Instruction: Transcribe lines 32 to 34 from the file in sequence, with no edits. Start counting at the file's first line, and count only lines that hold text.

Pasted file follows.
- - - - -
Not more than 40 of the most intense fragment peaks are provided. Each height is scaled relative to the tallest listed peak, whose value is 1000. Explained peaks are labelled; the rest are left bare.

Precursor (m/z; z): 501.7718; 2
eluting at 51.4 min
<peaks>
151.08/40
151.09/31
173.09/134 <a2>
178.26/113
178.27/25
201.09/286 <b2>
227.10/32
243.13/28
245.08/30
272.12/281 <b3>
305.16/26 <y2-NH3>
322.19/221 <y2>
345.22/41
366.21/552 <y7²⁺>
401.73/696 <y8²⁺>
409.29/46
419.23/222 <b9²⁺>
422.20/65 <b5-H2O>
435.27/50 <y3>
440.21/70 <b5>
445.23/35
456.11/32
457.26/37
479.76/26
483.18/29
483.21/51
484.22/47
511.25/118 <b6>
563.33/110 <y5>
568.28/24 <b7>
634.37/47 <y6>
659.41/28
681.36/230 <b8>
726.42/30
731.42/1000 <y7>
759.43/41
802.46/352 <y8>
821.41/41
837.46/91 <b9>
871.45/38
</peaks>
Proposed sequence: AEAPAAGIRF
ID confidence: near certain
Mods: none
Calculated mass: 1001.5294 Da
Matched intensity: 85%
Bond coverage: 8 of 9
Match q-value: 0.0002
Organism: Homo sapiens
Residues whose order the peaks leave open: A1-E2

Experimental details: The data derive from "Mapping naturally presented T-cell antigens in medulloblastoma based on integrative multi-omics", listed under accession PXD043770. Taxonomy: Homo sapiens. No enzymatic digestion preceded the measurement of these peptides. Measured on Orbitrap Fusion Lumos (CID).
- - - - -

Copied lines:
511.25/118 <b6>
563.33/110 <y5>
568.28/24 <b7>